Once Britain lost its Empire – it took much longer than it should have – it began its search for a role. The defeated Axis nations – especially Germany, Japan and Italy – made economically and politically better progress in recovery than Britain. The 1950s saw a Britain struggling still with its imperial fantasies best illustrated by the preposterous delusion of Suez. Dean Acheson, former US Secretary of State, effectively told us in 1962 to stop pretending we were a big player anymore and to turn to Europe.

Any new Atlantic Charter will exclude Britain – President Biden knows that this side of the Atlantic economic and political power is centred in Brussels not London. Cooperation between the United States and Europe is one of the major geopolitical plays of our times. Post Trump the auguries are good. Biden treasures his Irish heritage and today that heritage is a European one as well And Ireland, mostly free of British imperial rule, is a good example of a positive outcome from the 1941 “Atlantic Charter”.

So whilst Boris Johnson can pretend that he can be Churchill to Biden’s Roosevelt the President will be looking at the united nations in the EU rather than the offshore oddity that is the United Kingdom. Europe’s economy is around ten times of that of the U.K. Britain is a legitimate member of the G7 but with the EU an integrated economy and trading entity it will be on the leading EU countries that Biden will be focusing.

Johnson’s blather about a new “Atlantic Charter” is meaningless flimflam. Britain, notwithstanding our historical links and our common language, is low in the list of priorities for President Biden. This side of the Atlantic there are thirty European nations which collectively and in many cases severally are pragmatically and emotionally well ahead of Little England.

The bad guys do win – Nixon, Trump, Johnson – but in the end their faults can catch up with them.

There is a good piece on Sir Keir Starmer by Charlotte Ivers in the Sunday Times today. How can Starmer persuade people to vote for him?

Most our decisions, including how we vote, are driven in part by logic and reason and in part by gut feel and emotion. Both sides of the brain are at work, sometimes in cranial conflict. How often do we hear , or use, an expression that contrasts head and heart?

Rational man would never have voted for Brexit, or for Jeremy Corbyn. We avoided the latter but our emotions regrettably gave us the former. It’s complex. In 1945 the genuine emotional admiration for Churchill surely made him a shoe-in to be elected? But the then rational men and women of Britain thought and voted otherwise.

In 1960 America experienced the first election where a candidate became a brand. The marketing of JFK was so skilled that a deeply conservative nation just chose him, but only just. Brands are most successful when they have emotional appeal. If there’s a “reason to believe” all the better. I agree with Ms Ivers that Keir Starmer is a decent man and a clever and successful one. But in politics today that isn’t enough.

The opposite of a preferred brand is a rejected one. That actually is Keir Starmer’s best chance. The bad guys do win – Nixon, Trump, Johnson – but in the end their faults can catch up with them. Rational man would not buy the Boris brand. But emotional man seems to like the old fraud. But if the British public starts to think again, as it did in 1945 (and, arguably, in 1964, 1979 and 1997) that’s Sir Keir’s best chance.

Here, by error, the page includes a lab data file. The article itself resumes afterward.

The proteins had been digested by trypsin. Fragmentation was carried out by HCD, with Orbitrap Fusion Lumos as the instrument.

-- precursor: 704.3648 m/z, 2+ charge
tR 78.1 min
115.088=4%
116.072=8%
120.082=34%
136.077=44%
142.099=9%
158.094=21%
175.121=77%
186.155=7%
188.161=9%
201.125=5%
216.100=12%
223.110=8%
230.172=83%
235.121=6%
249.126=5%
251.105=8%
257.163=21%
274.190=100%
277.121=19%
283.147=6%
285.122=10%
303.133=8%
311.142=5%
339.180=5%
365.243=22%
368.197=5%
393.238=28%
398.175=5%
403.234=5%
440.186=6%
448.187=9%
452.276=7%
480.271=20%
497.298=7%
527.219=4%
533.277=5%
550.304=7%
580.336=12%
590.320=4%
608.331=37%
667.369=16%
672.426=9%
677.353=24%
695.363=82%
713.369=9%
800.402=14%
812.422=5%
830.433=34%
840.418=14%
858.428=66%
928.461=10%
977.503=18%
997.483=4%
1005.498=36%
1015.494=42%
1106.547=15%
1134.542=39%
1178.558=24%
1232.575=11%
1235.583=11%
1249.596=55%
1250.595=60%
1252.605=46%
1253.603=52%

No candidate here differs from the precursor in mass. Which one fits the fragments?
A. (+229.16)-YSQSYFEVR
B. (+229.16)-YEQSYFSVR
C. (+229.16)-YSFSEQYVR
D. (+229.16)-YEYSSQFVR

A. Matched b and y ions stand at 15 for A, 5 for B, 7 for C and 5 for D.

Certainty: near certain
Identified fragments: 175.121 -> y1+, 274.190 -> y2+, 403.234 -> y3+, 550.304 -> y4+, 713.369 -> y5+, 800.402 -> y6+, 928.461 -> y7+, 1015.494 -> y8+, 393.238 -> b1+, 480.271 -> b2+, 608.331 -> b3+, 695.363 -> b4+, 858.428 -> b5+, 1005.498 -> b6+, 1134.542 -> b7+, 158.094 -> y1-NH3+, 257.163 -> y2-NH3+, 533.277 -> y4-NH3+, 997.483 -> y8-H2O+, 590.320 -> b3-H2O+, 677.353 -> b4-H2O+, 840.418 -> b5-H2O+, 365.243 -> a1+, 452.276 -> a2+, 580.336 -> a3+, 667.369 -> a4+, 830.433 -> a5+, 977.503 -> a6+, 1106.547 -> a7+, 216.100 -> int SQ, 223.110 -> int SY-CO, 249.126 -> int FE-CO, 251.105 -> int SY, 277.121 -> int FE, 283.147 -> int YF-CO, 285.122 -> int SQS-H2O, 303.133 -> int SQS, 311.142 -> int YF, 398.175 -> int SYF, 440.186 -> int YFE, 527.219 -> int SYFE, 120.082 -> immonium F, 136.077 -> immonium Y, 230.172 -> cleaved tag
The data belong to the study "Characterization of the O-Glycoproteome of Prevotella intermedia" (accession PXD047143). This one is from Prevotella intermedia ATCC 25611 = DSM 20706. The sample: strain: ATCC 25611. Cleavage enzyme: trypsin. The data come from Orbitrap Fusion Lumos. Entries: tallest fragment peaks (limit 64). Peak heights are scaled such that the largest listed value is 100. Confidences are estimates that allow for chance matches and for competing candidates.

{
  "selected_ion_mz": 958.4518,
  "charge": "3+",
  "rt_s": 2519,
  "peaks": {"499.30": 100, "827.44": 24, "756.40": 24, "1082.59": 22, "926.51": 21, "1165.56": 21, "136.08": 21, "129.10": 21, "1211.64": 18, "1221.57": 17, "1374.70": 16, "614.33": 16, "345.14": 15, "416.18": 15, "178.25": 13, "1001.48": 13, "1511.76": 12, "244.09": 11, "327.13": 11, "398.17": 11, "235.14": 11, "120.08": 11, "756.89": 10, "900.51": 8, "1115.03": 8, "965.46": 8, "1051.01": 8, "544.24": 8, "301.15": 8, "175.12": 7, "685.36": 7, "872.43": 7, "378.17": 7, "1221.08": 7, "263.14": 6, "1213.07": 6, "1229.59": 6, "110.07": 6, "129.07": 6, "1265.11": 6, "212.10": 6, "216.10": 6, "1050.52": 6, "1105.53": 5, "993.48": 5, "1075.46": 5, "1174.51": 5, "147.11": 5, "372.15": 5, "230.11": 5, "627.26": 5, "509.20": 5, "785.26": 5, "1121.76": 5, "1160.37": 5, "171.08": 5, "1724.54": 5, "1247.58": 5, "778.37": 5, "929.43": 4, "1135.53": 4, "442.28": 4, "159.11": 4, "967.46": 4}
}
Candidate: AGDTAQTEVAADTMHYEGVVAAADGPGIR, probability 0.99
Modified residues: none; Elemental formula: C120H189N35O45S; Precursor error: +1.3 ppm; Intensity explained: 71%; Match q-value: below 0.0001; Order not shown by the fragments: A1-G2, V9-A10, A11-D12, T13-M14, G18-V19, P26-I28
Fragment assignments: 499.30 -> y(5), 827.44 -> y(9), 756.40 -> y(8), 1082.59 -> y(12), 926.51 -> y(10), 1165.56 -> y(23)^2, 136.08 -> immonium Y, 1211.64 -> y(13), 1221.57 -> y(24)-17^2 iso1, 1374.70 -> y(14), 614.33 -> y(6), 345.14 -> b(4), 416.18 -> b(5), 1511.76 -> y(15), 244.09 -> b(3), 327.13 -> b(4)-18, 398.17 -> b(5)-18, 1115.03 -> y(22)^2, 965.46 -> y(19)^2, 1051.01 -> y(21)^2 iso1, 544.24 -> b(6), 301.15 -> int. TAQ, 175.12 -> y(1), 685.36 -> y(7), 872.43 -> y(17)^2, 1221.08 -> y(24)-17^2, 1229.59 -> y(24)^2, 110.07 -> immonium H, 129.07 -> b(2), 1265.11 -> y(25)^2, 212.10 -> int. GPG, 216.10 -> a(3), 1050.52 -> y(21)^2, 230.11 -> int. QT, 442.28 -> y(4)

Understanding the reasons people rose up against an Imperial oppressor in Ireland

You don’t need to look far to find evidence of the evils of imperialism – just across the Irish sea. The Act of Union theoretically uniting Great Britain and Ireland was a sham. Had there from the start been an understanding from the British that John Bull’s other island urgently needed help things might have been different. But there wasn’t. Ireland was a resource to be exploited and the people an irritant to be brutally suppressed.

Joe Biden and before him John Kennedy are symbols of Britain’s losses in Ireland being America’s gain. The depopulation of Ireland in the nineteenth century was an inevitable consequence of Britain’s neglect. But for many leaving their homes for ever by emigrating was not possible, so they chose to try and overthrow their oppressor.

A new book about the Phoenix Park murders, “The Irish Assassins” is reviewed in The Times Today. The revelations are shocking and the story is illustrative of what repression and illiberalism can lead to. The Empire was peppered with protest and Ireland was just the closest to home example of the fact that if you suppress the human rights of a people some of them will rise up against you.

The murders in Phoenix Park in 1882

One man’s terrorist is another’s freedom fighter. The consequences of Britain’s total failure to keep the Union together are, of course, still with us. Justifying the violence of Phoenix Park leads us down some very dark byways – but understanding the reasons for it, as this new book seems to do, is another matter.

The eventual triumph of the Irish was real, but partial. The north of the island of Ireland remains a quasi-imperial possession. Whilst the south has become a successful and principled independent European state the north still lingers in sectarianism. The bitter bigotry and the provocative marches remain. The stench of imperialism lives on.